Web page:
Moderate drinking tied to lower diabetes risk

By Linda Thrasybule NEW YORK Thu Nov 24, 2011 3:50pm EST

A woman attends the Vivanda Taste the Med food festival as glasses of red and white wine are placed on a display table at Ta' Qali, outside Valletta November 6, 2011.REUTERS/Darrin Zammit Lupi

A woman attends the Vivanda Taste the Med food festival as glasses of red and white wine are placed on a display table at Ta' Qali, outside Valletta November 6, 2011.

Credit: Reuters/Darrin Zammit Lupi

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By Linda Thrasybule NEW YORK (Reuters Health) - Middle aged women who eat a lot of refined carbs might offset their risk of type 2 diabetes by drinking a moderate amount of alcohol, a new study suggests.

Following more than 80,000 women over 26 years, researchers found that those who ate a diet high in refined carbohydrates, such as white bread, potatoes and sugary drinks, had a 30 percent lower risk of developing diabetes than women with similar eating habits who didn't drink alcohol.

Previous research has linked moderate drinking with lower diabetes risk, but the new study tried to get at why that might be by looking specifically at women with high-glycemic diets -- that is, diets high in the refined carbs that are prone to raise blood sugar.

"If you eat a high carb diet without drinking alcohol, your risk of developing diabetes is increased by 30 percent," said senior author Dr. Frank Hu, who studies nutrition at the Harvard School of Public Health in Boston, Massachusetts.

"However, if you eat a high carb diet, but (drink) a moderate amount of alcohol, the increased risk is reduced," he told Reuters Health. Nearly half of the estimated 26 million American adults with diabetes are women, according to the Centers for Disease Control and Prevention.

Diabetes can lead to additional serious health issues, such as heart disease and stroke, nerve damage and amputations.

The new study, published in the American Journal of Clinical Nutrition, doesn't prove alcohol protects against diabetes. But Hu and his colleagues speculate that alcohol might affect the body's release of insulin and other substances after a meal, blunting the blood-sugar spikes that promote diabetes.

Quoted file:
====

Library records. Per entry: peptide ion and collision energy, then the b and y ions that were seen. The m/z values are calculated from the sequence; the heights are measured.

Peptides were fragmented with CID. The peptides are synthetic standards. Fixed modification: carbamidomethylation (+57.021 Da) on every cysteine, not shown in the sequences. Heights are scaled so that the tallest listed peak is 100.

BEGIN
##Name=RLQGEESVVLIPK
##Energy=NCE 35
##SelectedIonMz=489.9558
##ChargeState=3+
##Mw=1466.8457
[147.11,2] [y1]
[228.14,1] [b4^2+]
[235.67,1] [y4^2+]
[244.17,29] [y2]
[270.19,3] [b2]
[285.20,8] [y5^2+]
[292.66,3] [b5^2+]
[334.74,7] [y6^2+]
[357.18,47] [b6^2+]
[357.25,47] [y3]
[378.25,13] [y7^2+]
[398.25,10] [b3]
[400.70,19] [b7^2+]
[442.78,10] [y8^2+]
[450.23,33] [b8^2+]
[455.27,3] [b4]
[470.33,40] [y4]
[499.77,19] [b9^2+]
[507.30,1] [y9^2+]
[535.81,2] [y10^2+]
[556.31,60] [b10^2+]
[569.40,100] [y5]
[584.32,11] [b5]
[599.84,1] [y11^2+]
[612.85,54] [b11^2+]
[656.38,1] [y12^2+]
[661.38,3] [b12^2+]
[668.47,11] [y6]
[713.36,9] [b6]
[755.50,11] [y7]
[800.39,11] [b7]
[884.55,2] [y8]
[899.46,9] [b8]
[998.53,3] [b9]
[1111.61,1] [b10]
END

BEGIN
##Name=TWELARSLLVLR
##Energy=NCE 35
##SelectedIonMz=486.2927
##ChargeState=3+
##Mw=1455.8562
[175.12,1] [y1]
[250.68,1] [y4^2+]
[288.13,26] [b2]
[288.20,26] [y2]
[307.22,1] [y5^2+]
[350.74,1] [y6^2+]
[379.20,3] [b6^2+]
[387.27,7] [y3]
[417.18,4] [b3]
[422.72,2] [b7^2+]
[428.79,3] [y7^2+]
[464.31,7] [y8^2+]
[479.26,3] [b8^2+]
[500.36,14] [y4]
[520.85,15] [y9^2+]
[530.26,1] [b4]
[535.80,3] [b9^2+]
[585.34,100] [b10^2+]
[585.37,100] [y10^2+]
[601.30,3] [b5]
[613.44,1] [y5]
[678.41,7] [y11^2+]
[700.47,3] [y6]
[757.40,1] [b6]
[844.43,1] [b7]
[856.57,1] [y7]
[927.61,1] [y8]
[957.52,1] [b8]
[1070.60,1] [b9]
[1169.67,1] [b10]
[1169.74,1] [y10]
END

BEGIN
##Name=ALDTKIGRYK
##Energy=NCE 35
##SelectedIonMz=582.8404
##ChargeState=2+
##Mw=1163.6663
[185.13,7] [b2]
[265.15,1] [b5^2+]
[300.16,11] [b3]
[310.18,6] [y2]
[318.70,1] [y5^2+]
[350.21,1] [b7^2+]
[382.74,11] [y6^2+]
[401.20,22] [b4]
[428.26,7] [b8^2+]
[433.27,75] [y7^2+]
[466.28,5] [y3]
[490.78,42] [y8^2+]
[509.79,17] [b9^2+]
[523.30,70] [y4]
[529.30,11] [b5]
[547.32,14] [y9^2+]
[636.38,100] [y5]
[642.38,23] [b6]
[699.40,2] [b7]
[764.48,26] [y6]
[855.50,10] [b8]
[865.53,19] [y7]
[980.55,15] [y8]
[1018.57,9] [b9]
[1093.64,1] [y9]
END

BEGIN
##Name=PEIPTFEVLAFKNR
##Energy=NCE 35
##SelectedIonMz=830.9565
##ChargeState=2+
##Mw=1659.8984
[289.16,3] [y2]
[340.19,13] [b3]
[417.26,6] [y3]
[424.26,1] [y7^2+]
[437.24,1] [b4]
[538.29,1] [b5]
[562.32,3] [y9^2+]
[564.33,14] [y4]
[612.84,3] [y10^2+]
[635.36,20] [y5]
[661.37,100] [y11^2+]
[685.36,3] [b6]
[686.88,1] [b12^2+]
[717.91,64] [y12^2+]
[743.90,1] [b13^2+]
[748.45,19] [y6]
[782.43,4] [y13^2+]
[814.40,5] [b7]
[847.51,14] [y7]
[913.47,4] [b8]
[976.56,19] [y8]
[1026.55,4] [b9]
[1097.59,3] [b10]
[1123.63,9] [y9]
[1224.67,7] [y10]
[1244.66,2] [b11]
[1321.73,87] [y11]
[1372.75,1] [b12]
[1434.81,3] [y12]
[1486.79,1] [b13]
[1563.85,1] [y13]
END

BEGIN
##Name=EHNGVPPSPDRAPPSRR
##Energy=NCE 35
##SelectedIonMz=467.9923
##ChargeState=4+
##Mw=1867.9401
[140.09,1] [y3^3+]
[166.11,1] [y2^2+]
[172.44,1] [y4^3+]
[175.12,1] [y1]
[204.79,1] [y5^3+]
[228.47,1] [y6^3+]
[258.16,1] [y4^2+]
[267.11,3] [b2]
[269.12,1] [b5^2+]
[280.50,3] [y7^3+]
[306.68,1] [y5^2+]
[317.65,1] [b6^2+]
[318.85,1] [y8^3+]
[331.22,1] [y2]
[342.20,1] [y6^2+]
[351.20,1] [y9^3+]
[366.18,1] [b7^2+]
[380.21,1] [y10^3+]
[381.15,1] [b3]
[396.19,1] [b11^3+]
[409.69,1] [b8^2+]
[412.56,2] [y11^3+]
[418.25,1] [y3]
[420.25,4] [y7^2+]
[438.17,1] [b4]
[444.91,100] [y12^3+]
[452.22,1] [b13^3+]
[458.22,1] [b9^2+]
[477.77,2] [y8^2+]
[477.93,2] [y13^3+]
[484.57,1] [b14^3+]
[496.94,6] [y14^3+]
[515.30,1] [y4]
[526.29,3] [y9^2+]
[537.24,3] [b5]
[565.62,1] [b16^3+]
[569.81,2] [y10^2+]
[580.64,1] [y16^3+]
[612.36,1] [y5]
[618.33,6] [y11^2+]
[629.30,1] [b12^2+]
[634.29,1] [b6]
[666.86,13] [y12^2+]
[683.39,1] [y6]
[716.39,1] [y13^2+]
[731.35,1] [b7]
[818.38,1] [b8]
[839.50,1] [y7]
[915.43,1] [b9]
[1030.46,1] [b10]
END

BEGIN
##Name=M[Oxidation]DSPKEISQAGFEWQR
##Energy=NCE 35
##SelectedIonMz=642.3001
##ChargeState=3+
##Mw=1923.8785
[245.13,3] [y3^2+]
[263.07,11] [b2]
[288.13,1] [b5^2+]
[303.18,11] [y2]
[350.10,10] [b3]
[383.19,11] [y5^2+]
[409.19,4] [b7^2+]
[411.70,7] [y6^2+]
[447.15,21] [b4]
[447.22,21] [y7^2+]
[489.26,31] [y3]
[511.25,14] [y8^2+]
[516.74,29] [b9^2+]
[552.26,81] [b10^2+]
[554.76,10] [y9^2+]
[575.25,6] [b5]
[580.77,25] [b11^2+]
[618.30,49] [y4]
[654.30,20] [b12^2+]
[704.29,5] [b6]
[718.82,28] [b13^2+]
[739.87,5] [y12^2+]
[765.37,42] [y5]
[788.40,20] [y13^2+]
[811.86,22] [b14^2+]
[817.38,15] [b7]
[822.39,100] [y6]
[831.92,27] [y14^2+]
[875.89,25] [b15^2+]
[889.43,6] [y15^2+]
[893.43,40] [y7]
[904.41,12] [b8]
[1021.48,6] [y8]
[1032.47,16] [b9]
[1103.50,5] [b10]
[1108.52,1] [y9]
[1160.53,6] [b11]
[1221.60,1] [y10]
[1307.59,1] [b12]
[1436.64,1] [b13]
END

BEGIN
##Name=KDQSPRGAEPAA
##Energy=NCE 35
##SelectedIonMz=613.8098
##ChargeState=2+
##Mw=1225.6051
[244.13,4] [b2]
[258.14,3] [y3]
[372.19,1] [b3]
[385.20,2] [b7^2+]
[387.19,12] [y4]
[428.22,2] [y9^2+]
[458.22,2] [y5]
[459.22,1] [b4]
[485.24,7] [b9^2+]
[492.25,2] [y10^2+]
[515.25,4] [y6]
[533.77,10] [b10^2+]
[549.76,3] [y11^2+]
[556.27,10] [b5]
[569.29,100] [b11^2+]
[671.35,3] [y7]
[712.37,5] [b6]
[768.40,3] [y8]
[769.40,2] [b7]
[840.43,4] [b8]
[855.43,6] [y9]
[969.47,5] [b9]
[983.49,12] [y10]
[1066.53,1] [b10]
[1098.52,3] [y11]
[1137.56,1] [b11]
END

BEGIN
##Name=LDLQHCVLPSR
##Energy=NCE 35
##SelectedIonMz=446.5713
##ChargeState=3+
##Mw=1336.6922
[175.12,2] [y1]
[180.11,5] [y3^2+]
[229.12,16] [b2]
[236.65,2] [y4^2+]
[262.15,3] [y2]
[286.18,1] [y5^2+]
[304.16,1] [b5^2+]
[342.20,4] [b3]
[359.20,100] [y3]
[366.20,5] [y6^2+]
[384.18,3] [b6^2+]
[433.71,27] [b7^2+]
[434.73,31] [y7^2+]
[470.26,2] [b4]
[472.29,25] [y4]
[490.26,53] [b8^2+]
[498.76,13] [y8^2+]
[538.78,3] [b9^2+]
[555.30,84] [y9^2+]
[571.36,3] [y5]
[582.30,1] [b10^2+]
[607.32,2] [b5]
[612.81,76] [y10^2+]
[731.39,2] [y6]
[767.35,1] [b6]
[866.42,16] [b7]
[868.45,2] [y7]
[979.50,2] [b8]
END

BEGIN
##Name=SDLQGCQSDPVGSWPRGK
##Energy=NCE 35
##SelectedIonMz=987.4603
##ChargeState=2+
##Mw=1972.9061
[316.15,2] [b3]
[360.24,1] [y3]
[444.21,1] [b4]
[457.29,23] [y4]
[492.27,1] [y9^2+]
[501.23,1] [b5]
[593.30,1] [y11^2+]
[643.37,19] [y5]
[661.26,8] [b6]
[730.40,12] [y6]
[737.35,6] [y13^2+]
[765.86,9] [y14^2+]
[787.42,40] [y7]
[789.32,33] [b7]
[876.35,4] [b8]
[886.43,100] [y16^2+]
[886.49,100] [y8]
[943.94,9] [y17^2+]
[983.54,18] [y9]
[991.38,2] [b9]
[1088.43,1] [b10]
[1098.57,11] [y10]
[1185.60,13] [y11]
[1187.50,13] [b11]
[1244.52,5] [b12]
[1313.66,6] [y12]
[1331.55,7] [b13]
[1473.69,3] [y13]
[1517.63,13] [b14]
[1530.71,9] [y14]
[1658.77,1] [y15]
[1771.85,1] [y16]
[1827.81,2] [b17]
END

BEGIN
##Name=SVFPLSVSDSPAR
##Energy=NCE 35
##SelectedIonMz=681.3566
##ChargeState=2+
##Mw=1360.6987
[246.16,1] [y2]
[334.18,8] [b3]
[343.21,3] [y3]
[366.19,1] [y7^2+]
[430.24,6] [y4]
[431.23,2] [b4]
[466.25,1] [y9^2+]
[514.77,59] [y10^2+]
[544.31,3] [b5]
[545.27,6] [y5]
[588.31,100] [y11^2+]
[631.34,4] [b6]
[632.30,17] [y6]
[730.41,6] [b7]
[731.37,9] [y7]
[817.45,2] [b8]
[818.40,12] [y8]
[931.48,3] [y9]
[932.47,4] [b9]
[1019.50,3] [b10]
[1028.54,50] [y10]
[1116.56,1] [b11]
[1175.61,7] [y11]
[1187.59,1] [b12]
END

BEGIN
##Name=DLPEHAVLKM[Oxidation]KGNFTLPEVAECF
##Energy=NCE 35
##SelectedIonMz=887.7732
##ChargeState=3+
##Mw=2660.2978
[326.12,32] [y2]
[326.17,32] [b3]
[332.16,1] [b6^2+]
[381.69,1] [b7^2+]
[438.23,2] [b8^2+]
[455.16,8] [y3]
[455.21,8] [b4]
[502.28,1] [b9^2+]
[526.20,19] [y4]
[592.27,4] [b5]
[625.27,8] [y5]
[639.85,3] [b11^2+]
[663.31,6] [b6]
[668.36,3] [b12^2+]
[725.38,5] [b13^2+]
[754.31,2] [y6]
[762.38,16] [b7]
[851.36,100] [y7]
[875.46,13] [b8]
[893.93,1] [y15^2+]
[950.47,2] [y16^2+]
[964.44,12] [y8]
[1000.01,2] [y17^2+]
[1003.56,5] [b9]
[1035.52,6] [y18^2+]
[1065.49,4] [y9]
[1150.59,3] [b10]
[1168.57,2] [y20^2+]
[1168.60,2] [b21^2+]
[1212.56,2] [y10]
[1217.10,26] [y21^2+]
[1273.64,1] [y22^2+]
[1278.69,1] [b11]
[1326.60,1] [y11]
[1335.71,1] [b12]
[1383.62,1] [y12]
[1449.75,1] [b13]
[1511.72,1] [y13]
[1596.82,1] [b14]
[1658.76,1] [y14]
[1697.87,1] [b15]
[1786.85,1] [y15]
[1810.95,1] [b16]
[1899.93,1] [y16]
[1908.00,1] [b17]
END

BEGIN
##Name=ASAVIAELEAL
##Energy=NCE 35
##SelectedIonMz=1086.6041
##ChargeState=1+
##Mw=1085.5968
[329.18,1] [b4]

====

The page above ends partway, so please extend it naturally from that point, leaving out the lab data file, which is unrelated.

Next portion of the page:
Hu's team analyzed data on 82,000 women participating in the long-term Nurses' Health Study. After 26 years of follow-up, 6,950 women, or about nine percent, who were diabetes free at the outset had developed the condition.

The researchers also examined participants' diets, including alcohol, based on surveys taken every four years.

Overall, the women who ate the most refined carbs, such as breakfast cereals, breads, mashed potatoes, colas and orange juice, and whose diets included a lot of meat, were at highest risk of developing diabetes.

But within that group, moderate drinkers -- those whose average alcohol intake was more than 15 grams (about half an ounce) a day -- had a 30 percent lower risk than women who didn't drink at all.

Typically, the moderate drinkers imbibed 24 grams (0.8 ounce) of alcohol a day, which translates to about two drinks per week.

Only a small fraction of the subjects were heavy drinkers (about two ounces per day or more), but heavy drinking was not linked with lowered diabetes risk.

Jill Kanaley, who studies type 2 diabetes at the University of Missouri in Columbia and was not part of the study, was surprised by the findings.

"I've never really noticed in the literature that drinking a few glasses of alcohol could have an impact on the relationship between how much carbs you eat and diabetes risk," Kanaley said.

But she pointed out that "there are many factors the study didn't look at, such as when alcohol was consumed, if it was consumed with the meal, or the different types of alcohol used."

Though Hu isn't encouraging people to start drinking alcohol as a means of diabetes prevention, he does think the study reveals an interesting interaction between alcohol and carbs.

"We still advocate a diet with reduced refined carbs," he said. "And for people who drink, they should do so moderately."

SOURCE: bit.ly/u4q6iN American Journal of Clinical Nutrition, online November 2, 2011.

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